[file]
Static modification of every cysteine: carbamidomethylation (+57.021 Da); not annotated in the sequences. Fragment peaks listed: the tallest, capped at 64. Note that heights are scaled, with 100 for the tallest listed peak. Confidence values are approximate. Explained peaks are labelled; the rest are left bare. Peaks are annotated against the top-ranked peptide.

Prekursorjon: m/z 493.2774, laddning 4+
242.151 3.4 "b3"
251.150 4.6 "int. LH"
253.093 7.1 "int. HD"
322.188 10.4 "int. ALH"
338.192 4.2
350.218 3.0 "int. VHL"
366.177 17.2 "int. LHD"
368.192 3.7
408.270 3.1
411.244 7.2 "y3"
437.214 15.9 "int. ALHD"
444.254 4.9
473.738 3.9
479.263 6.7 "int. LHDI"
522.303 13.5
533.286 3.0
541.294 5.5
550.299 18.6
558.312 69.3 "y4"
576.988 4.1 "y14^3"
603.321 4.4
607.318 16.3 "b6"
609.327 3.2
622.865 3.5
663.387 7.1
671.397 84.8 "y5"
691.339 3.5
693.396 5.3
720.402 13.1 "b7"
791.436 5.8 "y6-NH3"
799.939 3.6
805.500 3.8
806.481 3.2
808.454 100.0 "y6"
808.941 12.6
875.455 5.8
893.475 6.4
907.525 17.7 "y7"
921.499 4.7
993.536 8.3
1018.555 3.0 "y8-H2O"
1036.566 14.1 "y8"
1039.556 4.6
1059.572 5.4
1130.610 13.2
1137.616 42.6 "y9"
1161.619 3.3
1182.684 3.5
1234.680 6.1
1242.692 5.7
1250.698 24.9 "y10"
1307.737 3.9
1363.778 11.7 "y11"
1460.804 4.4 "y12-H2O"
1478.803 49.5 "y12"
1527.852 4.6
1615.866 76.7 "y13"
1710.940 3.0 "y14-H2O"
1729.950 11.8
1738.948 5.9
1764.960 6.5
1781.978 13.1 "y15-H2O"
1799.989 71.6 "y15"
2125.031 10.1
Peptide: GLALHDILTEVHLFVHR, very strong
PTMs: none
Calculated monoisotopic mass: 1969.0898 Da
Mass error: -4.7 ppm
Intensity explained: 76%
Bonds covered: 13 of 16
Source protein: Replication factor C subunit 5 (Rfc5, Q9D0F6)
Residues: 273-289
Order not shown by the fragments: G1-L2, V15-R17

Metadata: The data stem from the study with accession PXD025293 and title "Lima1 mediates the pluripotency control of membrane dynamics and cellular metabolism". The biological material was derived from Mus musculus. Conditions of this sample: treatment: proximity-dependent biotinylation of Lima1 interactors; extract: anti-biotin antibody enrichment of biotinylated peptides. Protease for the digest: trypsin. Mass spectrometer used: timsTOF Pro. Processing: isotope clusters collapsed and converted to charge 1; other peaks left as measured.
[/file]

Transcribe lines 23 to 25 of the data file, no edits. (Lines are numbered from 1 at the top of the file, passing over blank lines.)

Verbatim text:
603.321 4.4
607.318 16.3 "b6"
609.327 3.2